After 42 years, San Antonio’s original public Day of the Dead celebration is hitting the trail.
The decades-old observance of Día de los Muertos will be renamed Día De Los Muertos on the Old Spanish Trail. The festival expands Centro Cultural Aztlan’s annual Nov. 2 daylong event to include participating businesses up and down Fredericksburg Road, from the Deco District H-E-B at Hildebrand Avenue to 5 Points Local on North Flores Street.
The expansion was made possible through a grant from the Texas Commission on the Arts (TCA), which in September announced a $20,000 grant to designate a stretch of Fredericksburg Road as an Old Spanish Trail Cultural Corridor.
The money is intended to help attract new visitors to the area, said Malena Gonzalez Cid, executive director of Centro Cultural Aztlan. Another benefit is in keeping with the center’s longstanding tradition of supporting arts and culture along the Fredericksburg Road corridor, which holds the densest concentration of artists in the city, Gonzalez-Cid said.
The event name refers to the historical Old Spanish Trail, designated in 1919 to promote automobile tourism along a route from St. Augustine, Florida, to San Diego, corresponding generally to the route of Interstate 10. Due to a push from San Antonio business owners, the trail ran right through the heart of San Antonio.
Before seeking the interest of modern-day businesses along the corridor, event organizer Deborah Keller-Rihn said she did what Centro always does: focus on the artists. Active as an artist in the area for many years, Keller-Rihn was invited by the cultural center to helm the expanded event. She began by inviting 33 artists to participate, with each receiving a small fee and a participating venue in which to dedicate a Día de los Muertos altar installation.
“What I did was try to link different artists with different businesses along the corridor, make it make sense as far as which artist would be put where,” she said.
Artist Adan Hernandez will creating an altar at the family-owned The Hut Diner in honor of Erin Rios Castro, who worked there and was a victim of domestic violence at age 19. Maria Castro, who is not related, will also make an altar honoring victims of domestic violence, at the Vogue College of Cosmetology, and other altars will address such serious issues as the deaths of children crossing the Mexico-U.S. border, family separations, and bicyclist deaths in San Antonio.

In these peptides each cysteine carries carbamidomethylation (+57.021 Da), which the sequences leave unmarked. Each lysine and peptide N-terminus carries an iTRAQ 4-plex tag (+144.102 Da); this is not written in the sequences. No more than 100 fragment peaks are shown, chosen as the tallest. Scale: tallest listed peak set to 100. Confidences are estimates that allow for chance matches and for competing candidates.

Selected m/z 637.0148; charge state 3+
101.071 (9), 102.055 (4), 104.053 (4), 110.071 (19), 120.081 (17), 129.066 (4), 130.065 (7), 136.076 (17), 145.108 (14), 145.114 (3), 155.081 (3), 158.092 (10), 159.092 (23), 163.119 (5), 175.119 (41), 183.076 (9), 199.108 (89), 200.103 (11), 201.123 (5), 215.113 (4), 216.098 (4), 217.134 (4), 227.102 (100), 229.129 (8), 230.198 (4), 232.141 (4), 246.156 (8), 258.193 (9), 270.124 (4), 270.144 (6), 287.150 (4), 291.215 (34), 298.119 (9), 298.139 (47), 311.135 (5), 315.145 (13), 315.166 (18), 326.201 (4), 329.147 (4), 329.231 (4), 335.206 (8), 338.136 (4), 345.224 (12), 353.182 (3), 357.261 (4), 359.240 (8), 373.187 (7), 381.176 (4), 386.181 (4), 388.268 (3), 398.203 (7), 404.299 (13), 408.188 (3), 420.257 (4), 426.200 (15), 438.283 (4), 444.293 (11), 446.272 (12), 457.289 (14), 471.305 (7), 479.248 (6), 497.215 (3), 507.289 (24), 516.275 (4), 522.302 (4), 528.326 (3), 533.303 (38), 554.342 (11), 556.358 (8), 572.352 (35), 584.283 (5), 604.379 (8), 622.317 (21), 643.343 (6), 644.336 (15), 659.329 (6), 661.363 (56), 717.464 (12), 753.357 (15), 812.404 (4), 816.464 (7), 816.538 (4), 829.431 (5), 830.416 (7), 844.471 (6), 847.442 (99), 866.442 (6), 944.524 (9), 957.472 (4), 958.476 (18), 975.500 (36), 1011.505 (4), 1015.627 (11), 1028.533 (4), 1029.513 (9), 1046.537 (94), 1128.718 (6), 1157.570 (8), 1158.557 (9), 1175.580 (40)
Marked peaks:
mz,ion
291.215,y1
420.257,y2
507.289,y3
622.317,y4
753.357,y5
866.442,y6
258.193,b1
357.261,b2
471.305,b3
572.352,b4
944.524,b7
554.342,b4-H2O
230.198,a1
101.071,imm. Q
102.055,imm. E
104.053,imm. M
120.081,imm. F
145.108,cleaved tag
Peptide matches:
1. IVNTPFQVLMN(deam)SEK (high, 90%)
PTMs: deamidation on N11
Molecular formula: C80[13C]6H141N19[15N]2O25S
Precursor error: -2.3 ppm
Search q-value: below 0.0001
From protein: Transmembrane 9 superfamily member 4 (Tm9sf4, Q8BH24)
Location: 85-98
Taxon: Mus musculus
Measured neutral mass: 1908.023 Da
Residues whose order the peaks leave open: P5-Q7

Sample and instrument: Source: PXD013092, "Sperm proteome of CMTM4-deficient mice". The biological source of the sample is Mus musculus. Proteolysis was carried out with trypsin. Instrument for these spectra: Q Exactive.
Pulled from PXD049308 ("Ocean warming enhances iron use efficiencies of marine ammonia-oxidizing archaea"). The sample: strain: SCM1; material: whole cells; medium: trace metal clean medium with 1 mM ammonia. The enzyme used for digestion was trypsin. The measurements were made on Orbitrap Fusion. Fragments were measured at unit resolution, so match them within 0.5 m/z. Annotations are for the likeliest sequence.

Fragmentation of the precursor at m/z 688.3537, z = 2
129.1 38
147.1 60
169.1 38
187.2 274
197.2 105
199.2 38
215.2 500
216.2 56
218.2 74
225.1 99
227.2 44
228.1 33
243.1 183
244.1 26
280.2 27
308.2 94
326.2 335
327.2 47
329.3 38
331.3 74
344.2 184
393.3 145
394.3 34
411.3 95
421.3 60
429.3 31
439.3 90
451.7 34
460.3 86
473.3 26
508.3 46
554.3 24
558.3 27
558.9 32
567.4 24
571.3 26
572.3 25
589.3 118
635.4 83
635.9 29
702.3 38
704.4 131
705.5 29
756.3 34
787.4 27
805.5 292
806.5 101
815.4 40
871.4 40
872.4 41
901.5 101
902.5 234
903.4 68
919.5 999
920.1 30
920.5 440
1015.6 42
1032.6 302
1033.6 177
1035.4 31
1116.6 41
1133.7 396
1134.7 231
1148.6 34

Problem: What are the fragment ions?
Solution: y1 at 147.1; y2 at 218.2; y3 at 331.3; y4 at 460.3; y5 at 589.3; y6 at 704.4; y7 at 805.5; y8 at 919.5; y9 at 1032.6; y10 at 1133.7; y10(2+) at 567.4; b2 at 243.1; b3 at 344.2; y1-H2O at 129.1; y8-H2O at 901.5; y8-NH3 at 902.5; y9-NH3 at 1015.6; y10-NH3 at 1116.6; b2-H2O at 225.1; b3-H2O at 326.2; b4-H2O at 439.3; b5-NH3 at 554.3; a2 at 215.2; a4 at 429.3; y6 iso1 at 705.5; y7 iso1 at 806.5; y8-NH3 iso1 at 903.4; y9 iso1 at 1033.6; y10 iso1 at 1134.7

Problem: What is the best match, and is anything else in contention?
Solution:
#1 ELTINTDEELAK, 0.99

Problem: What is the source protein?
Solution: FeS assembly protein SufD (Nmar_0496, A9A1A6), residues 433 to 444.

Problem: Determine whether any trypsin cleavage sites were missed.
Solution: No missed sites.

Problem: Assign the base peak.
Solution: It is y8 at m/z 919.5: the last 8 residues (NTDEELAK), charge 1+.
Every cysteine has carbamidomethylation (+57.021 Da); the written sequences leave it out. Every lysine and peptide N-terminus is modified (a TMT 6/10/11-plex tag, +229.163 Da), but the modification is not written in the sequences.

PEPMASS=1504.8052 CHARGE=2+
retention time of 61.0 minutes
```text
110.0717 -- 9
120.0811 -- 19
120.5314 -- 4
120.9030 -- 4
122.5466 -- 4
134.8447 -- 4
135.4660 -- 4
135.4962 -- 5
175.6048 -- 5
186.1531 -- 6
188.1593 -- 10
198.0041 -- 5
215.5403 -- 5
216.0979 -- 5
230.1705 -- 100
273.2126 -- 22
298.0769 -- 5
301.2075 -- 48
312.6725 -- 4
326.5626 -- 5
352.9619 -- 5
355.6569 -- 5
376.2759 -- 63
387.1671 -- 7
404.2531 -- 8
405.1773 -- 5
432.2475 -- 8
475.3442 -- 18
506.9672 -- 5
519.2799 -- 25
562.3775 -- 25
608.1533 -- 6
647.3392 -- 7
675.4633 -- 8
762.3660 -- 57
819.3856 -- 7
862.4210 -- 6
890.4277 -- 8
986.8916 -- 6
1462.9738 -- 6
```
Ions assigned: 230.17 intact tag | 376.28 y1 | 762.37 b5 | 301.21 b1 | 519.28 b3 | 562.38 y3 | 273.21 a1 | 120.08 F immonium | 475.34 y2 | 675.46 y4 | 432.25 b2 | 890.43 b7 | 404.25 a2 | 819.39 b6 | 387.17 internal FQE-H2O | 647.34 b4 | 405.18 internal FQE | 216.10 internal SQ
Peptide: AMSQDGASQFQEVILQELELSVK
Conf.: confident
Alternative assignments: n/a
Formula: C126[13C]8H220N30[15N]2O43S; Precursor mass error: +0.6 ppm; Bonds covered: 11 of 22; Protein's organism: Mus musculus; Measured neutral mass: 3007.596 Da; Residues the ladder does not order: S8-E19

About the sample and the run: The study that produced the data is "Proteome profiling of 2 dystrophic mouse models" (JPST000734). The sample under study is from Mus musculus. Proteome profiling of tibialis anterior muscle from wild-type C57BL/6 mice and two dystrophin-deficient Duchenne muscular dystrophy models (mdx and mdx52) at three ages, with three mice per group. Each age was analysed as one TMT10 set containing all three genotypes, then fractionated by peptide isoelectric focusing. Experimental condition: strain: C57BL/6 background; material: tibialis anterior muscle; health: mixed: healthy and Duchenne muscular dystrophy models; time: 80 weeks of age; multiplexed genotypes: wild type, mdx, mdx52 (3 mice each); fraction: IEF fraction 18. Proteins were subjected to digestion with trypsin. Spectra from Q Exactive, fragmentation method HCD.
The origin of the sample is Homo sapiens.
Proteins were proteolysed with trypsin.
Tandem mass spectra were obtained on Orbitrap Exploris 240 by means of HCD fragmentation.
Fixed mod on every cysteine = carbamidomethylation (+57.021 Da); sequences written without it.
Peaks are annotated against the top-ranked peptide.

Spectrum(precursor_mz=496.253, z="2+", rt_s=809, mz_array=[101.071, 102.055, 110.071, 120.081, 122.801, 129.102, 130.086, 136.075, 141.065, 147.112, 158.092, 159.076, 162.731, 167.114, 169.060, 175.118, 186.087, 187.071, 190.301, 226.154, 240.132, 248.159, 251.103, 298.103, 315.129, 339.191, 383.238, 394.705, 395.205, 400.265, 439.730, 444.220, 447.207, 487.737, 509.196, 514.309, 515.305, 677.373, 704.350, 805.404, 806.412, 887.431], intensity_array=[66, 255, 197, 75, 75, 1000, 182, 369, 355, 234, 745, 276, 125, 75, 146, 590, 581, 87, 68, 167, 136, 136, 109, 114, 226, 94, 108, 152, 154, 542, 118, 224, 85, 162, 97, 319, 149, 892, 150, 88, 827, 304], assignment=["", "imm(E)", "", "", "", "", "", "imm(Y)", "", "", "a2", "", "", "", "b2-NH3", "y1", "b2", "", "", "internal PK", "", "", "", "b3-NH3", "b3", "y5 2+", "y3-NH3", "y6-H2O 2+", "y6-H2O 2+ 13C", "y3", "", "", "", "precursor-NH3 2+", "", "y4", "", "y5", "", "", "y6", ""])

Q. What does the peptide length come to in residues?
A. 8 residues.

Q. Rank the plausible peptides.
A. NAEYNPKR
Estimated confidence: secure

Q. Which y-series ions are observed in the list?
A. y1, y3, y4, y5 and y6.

“There’s a lot of sadness, but when you’re doing an event about death, these things come up,” Keller-Rihn said. However, she pointed out there will also be lightheartedness and joy befitting the traditional Mexican celebration.
Artists Kim Bishop and Luis Valderas will team up to build a banner installation at the Cool Crest mini-golf course, and windows in the Woodlawn Shopping Center will feature altars dedicated to three San Antonio personalities who died this year: jazz musician Jim Cullum, Canary Islander Dr. Alfonso Chiscano, and former mayor Lila Cockrell. Others will honor grandparents and ancestors, and an altar by Marcy Gutierrez will highlight a moment of history on North Flores Street, where Venustiano Carranza stayed with other Mexican revolutionaries before becoming president in 1917.
Kristin Uriegas-Reyes will participate as both artist and business owner, creating an altar to her dog Tallulah at the Hello Tallulah boutique named for the beloved pet.
Altar installations at business venues will be open from noon to 5 p.m. The annual procession begins at 5 p.m. at the Deco District H-E-B, and make its way to Centro Cultural Aztlan for a festive celebration at 6 p.m. with music and traditional pan de muerto and ponche de frutas. The annual “community-driven” artist exhibit Altares y Ofrendas will be open in the gallery, featuring artists from the neighborhood.
The public is welcome to dress up for the procession and join in, Keller-Rihn said. While there will be solemn moments, she promised that Nov. 2 will be “a celebration of life, and a joyful attitude honoring your ancestors. There is a spirit of fun.”